Story by Tapiwa Machemedze
Government has launched the cotton marketing season, with the foreign currency retention being increased from 75 to 85 percent.
Cotton growers who spoke to the ZBC News welcomed the 85 percent foreign currency retention.
“Government helped us with inputs, from herbicides to sprays. I was contracted by Cottco and I’m grateful to AMA which acted as go-between and increased our foreign currency retention from 75 to 85 percent,” noted a cotton farmer, Ms Letia Mutara.
Another farmer, Mr John Makwara said, “I’m happy that cotton sales have started and we have started to get money. I’m happy that I grew cotton. Regards buying, we were given advances and managed to pay fees for our kids and buy other things.”
The Agriculture Marketing Authority (AMA) has set up common buying points to curb the scourge of side marketing.
“We are well prepared. We have 616 buying points meaning all farmers will get a fair chance to sell cotton we have 6 contractors that will be led by Cottco which contracted 85 percent of growers,” said AMA CEO, Mr Clever Isaya.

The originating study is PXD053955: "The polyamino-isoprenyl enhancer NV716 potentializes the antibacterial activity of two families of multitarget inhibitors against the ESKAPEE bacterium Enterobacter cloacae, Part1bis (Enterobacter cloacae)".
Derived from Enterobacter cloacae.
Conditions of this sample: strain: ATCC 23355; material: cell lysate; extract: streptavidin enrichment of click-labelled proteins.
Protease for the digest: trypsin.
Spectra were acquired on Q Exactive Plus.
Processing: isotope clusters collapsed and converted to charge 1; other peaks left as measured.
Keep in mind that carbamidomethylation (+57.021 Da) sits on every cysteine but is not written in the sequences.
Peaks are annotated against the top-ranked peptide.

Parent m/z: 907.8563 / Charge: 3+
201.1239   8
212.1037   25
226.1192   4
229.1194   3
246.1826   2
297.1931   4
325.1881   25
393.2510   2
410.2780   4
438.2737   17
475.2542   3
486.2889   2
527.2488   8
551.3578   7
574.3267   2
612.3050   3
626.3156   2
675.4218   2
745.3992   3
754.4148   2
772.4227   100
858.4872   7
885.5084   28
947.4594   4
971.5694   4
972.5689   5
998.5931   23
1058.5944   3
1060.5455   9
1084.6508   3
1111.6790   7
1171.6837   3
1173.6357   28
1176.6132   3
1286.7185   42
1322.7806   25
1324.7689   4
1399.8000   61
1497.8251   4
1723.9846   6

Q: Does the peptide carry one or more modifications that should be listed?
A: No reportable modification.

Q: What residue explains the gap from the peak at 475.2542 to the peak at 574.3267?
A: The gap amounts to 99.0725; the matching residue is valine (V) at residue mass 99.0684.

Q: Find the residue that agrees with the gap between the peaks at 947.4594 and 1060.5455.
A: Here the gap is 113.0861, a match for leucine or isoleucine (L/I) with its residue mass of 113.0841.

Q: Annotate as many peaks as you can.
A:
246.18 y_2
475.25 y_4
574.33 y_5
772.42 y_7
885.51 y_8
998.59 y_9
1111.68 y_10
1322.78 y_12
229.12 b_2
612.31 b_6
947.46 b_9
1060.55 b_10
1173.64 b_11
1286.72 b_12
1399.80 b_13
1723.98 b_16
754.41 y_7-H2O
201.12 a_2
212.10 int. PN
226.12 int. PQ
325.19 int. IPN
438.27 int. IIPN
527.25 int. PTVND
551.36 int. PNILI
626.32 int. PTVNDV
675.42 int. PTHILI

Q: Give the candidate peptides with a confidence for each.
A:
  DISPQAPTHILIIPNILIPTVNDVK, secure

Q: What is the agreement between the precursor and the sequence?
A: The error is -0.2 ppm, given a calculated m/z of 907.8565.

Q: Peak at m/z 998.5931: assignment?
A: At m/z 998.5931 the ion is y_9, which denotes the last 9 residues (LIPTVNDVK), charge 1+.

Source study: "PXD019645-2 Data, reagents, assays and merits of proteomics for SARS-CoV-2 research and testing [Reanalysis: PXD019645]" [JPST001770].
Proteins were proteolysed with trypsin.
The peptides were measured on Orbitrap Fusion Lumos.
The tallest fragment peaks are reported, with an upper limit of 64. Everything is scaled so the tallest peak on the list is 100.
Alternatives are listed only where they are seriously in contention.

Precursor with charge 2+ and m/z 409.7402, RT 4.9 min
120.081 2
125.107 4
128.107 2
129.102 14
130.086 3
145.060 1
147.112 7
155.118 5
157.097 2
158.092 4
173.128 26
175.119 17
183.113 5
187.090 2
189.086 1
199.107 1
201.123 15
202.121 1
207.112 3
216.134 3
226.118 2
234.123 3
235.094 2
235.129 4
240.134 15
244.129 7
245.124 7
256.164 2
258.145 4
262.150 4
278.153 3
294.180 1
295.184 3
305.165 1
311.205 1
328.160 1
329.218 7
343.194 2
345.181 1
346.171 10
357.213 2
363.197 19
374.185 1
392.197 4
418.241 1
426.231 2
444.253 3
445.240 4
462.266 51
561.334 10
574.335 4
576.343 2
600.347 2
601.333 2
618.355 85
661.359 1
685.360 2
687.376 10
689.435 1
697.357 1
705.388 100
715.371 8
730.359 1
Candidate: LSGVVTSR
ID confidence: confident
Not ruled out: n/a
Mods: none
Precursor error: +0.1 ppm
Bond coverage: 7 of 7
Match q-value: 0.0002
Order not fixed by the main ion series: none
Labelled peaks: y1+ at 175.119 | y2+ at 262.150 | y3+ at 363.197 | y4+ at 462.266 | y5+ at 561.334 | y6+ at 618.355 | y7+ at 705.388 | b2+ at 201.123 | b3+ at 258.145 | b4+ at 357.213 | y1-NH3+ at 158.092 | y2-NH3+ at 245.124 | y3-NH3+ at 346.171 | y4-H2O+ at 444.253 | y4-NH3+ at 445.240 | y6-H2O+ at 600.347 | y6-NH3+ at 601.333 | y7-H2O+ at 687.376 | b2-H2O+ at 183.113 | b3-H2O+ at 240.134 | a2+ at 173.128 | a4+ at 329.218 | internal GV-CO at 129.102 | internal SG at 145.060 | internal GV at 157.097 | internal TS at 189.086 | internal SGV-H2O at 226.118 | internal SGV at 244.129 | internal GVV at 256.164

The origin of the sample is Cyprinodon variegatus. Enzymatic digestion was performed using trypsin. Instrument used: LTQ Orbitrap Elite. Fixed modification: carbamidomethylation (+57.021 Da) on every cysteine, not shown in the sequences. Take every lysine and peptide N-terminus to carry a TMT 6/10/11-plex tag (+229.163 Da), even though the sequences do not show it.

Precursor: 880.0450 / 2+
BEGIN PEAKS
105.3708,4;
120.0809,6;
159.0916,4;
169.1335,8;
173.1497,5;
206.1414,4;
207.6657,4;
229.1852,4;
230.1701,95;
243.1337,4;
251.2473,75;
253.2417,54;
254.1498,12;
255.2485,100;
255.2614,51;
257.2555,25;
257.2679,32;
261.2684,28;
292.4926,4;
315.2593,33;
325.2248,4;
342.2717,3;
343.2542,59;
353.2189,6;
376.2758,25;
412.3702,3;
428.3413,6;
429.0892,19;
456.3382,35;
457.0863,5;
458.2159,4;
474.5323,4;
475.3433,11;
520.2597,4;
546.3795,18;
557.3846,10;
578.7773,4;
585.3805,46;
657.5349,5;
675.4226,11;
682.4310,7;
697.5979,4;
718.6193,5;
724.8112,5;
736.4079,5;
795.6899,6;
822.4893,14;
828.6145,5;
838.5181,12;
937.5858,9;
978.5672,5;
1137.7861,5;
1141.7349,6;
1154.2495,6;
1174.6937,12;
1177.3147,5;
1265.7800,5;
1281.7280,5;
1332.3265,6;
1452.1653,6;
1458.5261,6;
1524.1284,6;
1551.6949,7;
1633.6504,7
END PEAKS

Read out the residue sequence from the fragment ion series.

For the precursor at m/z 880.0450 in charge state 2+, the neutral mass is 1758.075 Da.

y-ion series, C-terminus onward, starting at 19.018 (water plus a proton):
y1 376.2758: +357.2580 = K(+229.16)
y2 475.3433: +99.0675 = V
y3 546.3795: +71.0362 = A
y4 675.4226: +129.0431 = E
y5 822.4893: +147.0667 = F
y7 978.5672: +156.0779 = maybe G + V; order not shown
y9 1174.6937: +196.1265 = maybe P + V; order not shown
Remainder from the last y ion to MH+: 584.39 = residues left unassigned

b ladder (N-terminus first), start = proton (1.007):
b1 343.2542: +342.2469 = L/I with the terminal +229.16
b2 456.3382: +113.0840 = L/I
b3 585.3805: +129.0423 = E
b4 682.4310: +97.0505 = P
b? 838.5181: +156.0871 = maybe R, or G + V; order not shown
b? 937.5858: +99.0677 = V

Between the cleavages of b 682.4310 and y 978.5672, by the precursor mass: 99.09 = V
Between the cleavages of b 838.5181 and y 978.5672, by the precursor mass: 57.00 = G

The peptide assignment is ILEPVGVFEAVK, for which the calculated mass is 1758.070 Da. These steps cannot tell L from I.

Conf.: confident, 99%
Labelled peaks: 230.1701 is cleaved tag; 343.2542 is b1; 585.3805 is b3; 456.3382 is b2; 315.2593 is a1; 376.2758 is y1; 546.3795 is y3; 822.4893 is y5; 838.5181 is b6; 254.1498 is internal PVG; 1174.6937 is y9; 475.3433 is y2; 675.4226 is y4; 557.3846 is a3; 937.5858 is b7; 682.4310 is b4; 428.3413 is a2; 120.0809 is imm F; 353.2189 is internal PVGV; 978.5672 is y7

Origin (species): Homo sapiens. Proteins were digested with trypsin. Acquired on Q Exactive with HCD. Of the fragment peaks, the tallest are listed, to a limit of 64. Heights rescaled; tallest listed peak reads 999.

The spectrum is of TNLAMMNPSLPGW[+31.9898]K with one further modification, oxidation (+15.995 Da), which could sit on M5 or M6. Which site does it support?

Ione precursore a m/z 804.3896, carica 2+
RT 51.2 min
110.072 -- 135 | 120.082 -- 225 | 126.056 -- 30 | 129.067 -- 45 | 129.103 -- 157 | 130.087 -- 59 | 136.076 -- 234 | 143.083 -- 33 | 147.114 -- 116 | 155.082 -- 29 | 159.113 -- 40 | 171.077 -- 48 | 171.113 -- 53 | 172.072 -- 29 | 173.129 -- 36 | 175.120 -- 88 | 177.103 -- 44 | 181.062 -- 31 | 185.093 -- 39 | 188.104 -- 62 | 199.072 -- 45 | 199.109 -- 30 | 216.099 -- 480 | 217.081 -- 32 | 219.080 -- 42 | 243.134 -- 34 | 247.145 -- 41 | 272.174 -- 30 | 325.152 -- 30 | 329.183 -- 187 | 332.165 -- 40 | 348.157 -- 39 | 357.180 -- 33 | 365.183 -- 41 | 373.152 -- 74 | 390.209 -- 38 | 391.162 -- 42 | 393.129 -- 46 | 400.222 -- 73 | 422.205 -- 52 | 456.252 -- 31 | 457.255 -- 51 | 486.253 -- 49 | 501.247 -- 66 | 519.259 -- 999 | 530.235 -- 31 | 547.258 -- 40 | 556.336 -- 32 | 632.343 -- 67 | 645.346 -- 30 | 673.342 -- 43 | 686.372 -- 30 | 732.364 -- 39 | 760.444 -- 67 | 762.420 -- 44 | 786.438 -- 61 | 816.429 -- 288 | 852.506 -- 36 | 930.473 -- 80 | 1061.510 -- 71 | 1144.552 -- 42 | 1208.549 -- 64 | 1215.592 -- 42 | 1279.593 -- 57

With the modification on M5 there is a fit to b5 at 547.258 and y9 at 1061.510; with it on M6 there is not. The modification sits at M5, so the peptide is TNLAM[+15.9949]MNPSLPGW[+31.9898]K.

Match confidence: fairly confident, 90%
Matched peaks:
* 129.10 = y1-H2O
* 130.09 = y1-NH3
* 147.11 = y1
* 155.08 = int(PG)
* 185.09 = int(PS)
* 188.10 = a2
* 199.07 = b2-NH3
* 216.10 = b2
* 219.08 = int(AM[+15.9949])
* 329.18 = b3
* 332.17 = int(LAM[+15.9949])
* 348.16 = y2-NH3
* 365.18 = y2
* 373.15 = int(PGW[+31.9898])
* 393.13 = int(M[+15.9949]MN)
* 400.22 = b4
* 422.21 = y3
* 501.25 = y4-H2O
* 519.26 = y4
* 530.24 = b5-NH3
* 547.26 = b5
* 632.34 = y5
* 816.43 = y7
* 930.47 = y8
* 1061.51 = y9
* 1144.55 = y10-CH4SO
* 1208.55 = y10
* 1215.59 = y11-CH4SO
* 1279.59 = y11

152 000 tonnes of cotton are expected to be sold this season from 300 000 registered growers.
“Cotton is a very important crop under the Agriculture and Food systems transformation plan and in line with vision 2030. We want to go beyond what we produced at peak in 2011,” noted the Minister of Lands, Agriculture, Fisheries, Water and Rural Development, Dr Anxious Masuka.
A plea was made for the resuscitation of value addition facilities by Mashonaland Central Minister of State for Provincial Affairs and Devolution, Senator Monica Mavhunga.
“We have a ginnery is Muzarabani, what’s left is for value addition. Long ago, we used to have Glendale Spinners. We would want cotton to leave Mbire and Muzarabani as oil and as clothes,” she said.
Grade A cotton will sell at 46 cents per kilogramme, with 85 percent being paid out in United States dollars, while 15 percent will be paid in Zimbabwe dollars at the prevailing interbank rate.
Through the Presidential Free Inputs Scheme, COTTCO financed 85 percent of cotton growers.